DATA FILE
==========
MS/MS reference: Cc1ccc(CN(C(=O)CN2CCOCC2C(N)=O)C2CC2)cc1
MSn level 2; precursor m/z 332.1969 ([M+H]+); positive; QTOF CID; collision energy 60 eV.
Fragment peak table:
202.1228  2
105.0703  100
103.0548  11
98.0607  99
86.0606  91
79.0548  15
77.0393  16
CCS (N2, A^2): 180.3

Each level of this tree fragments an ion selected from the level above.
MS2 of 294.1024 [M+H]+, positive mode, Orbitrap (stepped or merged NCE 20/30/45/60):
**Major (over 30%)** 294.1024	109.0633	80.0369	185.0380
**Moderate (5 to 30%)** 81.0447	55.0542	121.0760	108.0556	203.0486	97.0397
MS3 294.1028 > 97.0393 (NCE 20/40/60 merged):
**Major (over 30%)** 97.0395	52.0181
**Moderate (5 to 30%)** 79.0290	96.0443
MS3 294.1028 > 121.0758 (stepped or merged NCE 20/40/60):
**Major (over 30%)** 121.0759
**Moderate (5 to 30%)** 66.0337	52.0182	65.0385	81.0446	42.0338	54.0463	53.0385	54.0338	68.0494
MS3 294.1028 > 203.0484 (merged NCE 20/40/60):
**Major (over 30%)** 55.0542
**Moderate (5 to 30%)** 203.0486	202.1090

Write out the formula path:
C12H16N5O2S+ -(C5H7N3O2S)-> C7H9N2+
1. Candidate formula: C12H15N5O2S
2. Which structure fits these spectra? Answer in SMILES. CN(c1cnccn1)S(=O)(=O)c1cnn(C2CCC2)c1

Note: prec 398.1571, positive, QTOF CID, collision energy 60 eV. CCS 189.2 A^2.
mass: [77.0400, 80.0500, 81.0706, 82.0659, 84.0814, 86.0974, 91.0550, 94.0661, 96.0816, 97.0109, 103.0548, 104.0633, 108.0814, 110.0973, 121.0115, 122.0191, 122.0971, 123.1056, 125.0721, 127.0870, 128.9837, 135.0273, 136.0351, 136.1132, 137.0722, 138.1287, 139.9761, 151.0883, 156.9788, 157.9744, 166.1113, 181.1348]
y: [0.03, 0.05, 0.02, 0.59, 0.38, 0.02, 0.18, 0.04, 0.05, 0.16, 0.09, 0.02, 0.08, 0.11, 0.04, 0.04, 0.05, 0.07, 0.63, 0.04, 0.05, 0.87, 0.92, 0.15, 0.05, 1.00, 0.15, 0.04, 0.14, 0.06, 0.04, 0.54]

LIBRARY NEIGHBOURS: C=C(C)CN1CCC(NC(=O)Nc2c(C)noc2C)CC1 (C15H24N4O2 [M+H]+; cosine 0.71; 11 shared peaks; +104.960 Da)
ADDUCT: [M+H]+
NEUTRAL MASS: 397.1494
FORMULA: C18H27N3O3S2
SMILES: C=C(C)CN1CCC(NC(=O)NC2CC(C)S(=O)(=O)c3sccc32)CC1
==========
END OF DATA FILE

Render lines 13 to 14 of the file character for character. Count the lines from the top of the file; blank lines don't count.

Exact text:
MS2 of 294.1024 [M+H]+, positive mode, Orbitrap (stepped or merged NCE 20/30/45/60):
**Major (over 30%)** 294.1024	109.0633	80.0369	185.0380